Microsoft engineers are working on fixing bugs that many have encountered after installing the November updates, namely the patch for the CVE-2020-17049 vulnerability. The enterprise domain controllers then have problems with Kerberos authentication. Let me remind you that Kerberos long ago replaced the NTLM protocol and became the default authentication protocol for devices connected to the domain in all versions of Windows above Windows 2000.
Vulnerability CVE-2020-17049, revised for November's Patch Tuesday, can be used remotely and is tied to the Kerberos Constrained Delegation (KCD).
Now Microsoft reportsthat after installing update KB4586781 on domain controllers (DCs) and read-only domain controllers (RODCs) Kerberos authentication issues may occur. This is due to the way in which the CVE-2020-17049 vulnerability was patched.
Experts explain that PerformTicketSignature has three parameter values in the registry (0, 1, and 2), and administrators can encounter different bugs when working with each of them. For example, setting the value to "0" can cause authentication problems when using S4U scripts (scheduled tasks, clustering, and so on). If the value is set to "1" (the default), it may cause non-Windows clients to authenticate to Windows domains using Kerberos, and authentication problems may arise.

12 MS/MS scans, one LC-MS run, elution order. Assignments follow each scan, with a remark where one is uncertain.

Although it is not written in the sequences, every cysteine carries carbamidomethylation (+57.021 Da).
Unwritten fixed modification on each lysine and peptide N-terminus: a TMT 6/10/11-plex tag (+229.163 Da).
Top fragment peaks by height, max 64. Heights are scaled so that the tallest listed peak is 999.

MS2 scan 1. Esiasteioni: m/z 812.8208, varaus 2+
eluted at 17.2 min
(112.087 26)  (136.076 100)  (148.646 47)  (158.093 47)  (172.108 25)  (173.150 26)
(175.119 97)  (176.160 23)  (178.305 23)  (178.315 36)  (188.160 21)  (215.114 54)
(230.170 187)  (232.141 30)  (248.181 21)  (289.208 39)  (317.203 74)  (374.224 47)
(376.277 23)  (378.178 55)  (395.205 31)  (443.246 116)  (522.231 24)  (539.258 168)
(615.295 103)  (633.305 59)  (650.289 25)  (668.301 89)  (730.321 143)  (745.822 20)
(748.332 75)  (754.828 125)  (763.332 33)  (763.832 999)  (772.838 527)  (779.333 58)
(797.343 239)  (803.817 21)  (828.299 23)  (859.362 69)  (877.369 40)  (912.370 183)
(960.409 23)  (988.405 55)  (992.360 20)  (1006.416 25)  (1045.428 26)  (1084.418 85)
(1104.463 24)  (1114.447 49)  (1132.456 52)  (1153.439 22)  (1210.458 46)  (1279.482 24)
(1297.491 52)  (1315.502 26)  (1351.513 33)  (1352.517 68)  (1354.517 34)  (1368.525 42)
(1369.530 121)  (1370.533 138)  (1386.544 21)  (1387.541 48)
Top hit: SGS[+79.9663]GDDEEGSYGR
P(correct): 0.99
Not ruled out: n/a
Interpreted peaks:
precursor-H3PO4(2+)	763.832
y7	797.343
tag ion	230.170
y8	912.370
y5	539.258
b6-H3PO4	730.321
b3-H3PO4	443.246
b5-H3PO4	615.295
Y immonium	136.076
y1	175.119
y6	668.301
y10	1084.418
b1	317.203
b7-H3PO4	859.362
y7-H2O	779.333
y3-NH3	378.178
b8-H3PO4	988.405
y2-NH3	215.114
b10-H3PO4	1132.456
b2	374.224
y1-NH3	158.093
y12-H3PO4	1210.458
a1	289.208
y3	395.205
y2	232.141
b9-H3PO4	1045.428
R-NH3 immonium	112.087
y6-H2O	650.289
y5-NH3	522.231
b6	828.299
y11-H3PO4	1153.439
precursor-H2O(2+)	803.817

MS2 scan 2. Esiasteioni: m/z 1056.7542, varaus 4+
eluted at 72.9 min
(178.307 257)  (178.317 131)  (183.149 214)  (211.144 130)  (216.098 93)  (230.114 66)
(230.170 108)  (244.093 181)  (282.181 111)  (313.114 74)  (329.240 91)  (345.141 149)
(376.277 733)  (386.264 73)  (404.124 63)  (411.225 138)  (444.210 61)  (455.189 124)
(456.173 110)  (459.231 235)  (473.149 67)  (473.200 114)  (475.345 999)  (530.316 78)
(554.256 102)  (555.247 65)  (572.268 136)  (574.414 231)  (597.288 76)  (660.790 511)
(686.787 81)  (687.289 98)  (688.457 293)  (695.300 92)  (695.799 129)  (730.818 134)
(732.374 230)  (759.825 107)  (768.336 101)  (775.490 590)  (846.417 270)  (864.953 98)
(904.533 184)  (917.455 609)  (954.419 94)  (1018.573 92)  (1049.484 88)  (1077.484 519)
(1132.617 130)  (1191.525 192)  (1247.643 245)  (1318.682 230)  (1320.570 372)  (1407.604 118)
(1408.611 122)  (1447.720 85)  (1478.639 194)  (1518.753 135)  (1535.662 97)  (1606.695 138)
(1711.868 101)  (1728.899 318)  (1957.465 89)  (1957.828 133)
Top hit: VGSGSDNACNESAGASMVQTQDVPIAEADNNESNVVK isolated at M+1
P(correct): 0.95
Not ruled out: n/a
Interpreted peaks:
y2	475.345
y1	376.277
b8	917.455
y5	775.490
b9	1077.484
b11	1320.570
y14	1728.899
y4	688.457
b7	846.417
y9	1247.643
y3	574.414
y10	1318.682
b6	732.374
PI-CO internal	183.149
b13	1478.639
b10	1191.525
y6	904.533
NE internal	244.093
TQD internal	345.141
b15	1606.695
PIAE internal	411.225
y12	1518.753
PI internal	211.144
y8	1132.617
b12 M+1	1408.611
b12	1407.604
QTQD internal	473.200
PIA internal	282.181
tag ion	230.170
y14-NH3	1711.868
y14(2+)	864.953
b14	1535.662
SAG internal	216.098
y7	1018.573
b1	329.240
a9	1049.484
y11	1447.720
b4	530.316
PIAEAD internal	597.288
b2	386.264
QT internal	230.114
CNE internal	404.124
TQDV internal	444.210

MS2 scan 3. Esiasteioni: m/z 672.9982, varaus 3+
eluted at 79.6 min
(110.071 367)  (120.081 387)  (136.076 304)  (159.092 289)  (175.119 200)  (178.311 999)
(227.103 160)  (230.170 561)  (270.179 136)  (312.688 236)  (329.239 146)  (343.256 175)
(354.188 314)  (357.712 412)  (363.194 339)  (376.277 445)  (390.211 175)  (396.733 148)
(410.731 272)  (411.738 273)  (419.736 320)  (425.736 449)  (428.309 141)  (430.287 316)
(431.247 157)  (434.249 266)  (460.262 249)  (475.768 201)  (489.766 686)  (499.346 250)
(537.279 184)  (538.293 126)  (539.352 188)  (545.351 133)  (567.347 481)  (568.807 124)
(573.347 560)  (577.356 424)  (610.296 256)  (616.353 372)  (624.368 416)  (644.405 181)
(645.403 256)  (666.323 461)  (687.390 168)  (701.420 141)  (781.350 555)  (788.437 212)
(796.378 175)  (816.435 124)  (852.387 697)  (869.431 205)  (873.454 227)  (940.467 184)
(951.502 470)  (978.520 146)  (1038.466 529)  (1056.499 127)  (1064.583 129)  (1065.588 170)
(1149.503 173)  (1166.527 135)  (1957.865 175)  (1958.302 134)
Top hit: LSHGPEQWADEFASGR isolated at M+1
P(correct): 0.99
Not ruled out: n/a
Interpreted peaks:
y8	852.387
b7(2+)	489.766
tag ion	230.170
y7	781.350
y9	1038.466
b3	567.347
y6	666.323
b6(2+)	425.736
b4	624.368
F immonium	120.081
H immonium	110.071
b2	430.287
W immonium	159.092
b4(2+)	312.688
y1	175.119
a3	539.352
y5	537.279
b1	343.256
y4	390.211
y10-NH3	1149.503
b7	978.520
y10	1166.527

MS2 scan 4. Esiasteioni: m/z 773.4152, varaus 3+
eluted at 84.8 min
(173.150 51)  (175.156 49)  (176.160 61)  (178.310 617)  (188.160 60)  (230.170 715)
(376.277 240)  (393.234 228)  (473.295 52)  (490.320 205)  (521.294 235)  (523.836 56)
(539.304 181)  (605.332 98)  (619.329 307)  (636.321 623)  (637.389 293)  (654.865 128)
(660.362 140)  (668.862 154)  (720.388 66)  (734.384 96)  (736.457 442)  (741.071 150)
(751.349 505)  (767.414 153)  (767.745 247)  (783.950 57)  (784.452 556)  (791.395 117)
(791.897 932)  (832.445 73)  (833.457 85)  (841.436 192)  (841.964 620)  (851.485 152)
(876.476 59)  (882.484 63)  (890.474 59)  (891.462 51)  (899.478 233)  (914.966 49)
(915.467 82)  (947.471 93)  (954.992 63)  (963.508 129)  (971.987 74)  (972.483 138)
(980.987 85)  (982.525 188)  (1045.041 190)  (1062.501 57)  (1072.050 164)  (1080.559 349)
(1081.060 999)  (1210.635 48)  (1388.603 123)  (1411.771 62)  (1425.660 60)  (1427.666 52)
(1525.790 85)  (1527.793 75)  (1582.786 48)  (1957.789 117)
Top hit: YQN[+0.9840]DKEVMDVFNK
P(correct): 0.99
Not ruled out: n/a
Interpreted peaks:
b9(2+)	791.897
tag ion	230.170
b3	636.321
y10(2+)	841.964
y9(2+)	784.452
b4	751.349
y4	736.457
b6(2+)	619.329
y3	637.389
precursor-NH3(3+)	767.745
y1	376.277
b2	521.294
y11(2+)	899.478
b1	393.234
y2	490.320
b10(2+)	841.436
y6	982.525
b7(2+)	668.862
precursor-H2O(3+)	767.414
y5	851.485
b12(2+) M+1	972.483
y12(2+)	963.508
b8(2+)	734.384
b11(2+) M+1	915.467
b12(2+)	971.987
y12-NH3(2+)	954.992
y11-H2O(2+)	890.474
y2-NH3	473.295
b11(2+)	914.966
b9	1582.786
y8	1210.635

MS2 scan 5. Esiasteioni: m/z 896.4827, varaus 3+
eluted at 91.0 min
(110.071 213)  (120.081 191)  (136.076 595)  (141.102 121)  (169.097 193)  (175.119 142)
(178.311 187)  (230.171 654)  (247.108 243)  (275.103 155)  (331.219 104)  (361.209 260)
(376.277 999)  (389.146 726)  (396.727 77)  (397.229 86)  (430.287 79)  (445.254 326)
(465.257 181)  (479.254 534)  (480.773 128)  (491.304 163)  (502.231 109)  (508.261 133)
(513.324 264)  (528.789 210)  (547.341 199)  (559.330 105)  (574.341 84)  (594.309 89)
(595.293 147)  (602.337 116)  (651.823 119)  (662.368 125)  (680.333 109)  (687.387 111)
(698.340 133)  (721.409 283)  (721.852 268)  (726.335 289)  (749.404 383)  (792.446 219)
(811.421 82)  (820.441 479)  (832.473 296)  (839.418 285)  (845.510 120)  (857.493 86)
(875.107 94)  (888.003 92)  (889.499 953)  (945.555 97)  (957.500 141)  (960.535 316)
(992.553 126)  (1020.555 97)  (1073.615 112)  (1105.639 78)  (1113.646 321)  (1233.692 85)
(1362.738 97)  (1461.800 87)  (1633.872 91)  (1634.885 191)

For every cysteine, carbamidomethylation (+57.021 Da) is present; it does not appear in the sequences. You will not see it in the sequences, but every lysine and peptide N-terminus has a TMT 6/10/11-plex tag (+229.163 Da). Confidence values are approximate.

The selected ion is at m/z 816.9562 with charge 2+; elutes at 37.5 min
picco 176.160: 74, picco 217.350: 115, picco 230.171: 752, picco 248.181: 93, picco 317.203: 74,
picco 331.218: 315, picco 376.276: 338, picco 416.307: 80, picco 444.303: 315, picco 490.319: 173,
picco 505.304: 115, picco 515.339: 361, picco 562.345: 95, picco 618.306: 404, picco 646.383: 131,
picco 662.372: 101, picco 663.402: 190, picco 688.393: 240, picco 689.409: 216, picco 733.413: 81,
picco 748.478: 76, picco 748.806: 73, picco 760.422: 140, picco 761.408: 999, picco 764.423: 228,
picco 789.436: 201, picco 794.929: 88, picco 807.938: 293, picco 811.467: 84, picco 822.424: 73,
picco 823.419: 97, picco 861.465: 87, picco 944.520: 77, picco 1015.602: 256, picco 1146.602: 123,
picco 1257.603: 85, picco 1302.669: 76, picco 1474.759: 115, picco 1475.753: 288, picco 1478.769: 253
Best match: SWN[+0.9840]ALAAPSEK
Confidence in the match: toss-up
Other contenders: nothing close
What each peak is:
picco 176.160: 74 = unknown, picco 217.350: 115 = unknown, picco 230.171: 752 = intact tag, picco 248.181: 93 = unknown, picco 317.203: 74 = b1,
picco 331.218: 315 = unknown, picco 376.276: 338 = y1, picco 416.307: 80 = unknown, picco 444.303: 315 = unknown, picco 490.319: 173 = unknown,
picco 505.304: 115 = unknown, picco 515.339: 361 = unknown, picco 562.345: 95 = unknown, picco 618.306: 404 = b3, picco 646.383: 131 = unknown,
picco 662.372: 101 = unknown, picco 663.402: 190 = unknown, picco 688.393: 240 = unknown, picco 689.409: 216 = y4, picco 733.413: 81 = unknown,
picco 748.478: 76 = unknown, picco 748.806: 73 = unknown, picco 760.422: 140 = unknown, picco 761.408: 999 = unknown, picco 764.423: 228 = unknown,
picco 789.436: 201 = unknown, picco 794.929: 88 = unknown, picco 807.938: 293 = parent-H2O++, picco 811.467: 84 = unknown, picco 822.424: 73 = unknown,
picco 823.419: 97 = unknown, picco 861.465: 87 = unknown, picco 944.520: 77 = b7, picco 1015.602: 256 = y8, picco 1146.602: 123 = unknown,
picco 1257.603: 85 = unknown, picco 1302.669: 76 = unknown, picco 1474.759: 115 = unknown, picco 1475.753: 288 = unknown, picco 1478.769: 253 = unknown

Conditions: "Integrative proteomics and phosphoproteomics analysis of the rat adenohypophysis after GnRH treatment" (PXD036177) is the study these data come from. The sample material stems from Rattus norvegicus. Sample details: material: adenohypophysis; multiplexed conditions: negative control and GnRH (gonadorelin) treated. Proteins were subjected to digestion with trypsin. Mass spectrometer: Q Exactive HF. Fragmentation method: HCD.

According to Microsoft, the bugs only affect Windows Server, devices with Windows 10 onboard, and vulnerable applications in corporate environments. So far, the list of affected platforms is as follows:
Microsoft experts have assured that they are already working on fixing bugs and promised to provide new information as soon as they have additional information.